Been thinking more about the mechanics of avoiding patrol ships, such as after a pirate raid. If your drive plume can be spotted from most anywhere, that's going to be tough. How long can you burn before someone's sensors can determine your direction? Not very long I'm guessing. So either a very long trip on the float, or your burn hard for a while, then use auxiliary thrusters to modify your course so the pursuing ships don't know your exact heading (then still along trip on the float). So any known destination, the patrols will likely be waiting for you. We can always have a system that just abstracts whether you get away undetected, but the narrative needs to make some sense. This part needs some work to be playable.
I would say there are basically three levels of detection you need to have an estimate for:
1) Energy Output which results in you being "spotted"
This means "if the opponent is not aware you are there". If you've launched from a carrier which jumped in out-system and have been silent running on passive sensors the whole way (one nice thing with main drives being obvious is that passive sensors are good enough to plot intercepts with). Closing to intercept, your target gets regular checks to see if you're spotted, and the higher or lower your thrust the greater the check difficulty varies off the basic roll. I would say you'd make this check either once an hour or
each time you change range band relative to the target.
Note that if overhauling from astern, you'll have to be doing at least the thrust of the ship you're chasing; even if you're only closing at an effective 0.5 G, you're putting out a 1.5 G drive plume behind you.
Frankly, I'd suggest anything above a 1G burn is going to be spotted within a few rounds by basically everyone close enough to give a damn about it. You might be able to hide your drive plume from someone you're overhauling because the ship itself blocks a lot of the radiated energy, but that's (a) an imperfect solution as it'll spread out fairly fast and (b) assumes no-one else who does see you tells them about you.
2) Energy Output which results in you being "tracked"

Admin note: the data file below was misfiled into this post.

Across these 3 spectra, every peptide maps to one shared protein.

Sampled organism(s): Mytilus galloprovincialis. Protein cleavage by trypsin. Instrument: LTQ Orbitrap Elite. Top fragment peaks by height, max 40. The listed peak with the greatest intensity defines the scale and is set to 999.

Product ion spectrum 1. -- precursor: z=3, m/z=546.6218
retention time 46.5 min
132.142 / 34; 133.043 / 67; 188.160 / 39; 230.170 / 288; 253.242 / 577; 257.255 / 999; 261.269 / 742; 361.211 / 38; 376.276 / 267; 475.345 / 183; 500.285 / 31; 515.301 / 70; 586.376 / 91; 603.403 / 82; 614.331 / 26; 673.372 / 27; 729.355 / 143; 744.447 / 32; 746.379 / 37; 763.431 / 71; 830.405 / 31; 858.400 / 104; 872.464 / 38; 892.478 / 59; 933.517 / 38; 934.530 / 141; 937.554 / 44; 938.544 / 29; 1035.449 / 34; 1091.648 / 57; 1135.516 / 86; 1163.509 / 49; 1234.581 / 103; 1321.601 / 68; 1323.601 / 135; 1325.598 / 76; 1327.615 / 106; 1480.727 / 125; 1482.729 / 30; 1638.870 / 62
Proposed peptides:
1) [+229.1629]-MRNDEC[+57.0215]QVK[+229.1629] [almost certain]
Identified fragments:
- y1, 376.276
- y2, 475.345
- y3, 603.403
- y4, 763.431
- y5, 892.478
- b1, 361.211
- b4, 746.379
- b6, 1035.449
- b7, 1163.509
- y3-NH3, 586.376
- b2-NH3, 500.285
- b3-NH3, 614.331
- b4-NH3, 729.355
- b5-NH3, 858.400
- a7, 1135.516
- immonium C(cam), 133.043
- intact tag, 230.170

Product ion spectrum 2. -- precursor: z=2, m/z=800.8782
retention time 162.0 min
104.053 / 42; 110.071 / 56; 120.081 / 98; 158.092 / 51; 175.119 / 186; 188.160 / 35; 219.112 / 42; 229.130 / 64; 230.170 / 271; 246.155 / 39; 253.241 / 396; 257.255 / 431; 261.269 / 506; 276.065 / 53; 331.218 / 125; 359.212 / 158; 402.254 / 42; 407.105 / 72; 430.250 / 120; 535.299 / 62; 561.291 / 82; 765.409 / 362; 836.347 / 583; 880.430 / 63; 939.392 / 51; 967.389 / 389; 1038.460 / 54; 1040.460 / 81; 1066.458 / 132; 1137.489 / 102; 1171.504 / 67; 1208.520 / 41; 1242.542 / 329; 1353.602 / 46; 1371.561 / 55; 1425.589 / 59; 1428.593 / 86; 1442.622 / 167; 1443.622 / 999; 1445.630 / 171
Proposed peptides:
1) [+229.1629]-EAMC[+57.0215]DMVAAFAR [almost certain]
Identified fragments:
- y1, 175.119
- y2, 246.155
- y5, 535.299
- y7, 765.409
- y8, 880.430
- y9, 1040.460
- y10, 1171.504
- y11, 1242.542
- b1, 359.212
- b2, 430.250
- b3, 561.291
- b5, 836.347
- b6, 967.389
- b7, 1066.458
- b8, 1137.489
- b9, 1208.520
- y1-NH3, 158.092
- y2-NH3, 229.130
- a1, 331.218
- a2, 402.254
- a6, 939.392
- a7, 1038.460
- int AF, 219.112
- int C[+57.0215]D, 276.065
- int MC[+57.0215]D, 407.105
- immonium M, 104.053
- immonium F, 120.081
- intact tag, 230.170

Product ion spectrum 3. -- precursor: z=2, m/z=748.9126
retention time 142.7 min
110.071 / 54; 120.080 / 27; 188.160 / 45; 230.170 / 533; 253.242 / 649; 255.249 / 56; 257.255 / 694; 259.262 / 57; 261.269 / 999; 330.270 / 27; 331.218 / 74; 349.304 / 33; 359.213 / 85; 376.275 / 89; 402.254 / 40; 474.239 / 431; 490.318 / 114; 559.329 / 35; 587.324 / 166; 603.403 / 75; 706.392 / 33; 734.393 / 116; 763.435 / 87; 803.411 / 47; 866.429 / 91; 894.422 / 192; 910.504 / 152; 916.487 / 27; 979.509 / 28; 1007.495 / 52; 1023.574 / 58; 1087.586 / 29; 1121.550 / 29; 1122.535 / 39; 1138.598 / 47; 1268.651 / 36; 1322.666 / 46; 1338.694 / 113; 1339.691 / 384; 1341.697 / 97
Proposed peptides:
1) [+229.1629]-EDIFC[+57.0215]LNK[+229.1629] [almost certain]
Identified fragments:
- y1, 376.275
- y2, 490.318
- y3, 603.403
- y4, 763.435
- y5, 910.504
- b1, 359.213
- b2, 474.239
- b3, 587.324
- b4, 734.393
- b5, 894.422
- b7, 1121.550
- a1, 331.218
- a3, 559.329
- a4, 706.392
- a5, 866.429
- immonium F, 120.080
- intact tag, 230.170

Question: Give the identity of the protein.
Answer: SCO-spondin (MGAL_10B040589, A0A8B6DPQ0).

Pretty much exactly as before, but when the target is actively looking for you. If you go 'dark', but they know where you did that, then the threshold for them spotting you again when they're using more sensitive 'tracking' instead of 'search' sensors is going to be much lower, as the sensors are lavishing greater sensor exposure time and processing power on each 'frame' in the relatively narrow field of view near where you dropped out of sight instead of sweeping a continuous 360' x 360' pattern.
This is going to be a lot tougher. Basically, you're making a check every round you fire the drives. 'Cold' thrusters are possible - something like vapourising LHyd is going to have far less of a heat trail - and if you want to put out any meaningful acceleration whilst 'dark' is probably a required choice.
3) Energy Output which results in an "accurate plot"
Just because you can go "there's a ship there" doesn't mean you've got an accurate value for its acceleration and heading. This will be a bit more forgiving than being 'tracked' - so if you do a fast burn for a few minutes to get out of range, they're still following. You go 'dark' but coast - they can follow (at range) because they know your heading when you cut your drive.
If you fire thrusters, they may or may not pick it up, but the odds are that over, say, half an hour of continuous burns, they will probably spot one or two burns. That means they know you're still there and roughly which way you're going. Only if they spot, say, three on the trot, do they have an accurate bearing on you again, at which point they can fire at you and you need to lose them again from scratch.
This would require X 'track' failures within Y rounds - with the difficulty reduced according to the duration of the burn and the range.
As to figuring out where you're heading; if you are heading towards an obvious world, then yes. They can accelerate continuously and you can't - there's no way to get there first. But I would assume you would never accelerate directly towards your ultimate destination if fleeing under stealth....